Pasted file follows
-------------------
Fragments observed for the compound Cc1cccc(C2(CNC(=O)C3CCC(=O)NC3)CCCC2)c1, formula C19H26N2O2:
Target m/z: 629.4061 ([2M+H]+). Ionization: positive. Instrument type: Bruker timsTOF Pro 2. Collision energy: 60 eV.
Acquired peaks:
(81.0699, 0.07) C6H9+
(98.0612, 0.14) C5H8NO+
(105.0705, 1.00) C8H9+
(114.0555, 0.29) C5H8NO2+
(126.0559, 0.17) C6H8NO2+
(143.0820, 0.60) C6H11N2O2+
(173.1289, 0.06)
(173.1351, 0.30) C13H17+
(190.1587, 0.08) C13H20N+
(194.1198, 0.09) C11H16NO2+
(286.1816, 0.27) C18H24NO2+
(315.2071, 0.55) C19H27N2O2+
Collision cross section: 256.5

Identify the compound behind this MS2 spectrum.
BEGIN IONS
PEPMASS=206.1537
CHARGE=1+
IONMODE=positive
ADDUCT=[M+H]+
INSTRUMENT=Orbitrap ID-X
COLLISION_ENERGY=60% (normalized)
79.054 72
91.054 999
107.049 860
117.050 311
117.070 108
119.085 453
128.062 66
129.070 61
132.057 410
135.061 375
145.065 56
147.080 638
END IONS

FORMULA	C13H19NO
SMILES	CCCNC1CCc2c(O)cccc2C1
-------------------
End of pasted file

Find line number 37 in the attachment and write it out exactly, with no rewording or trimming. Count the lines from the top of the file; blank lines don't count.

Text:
END IONS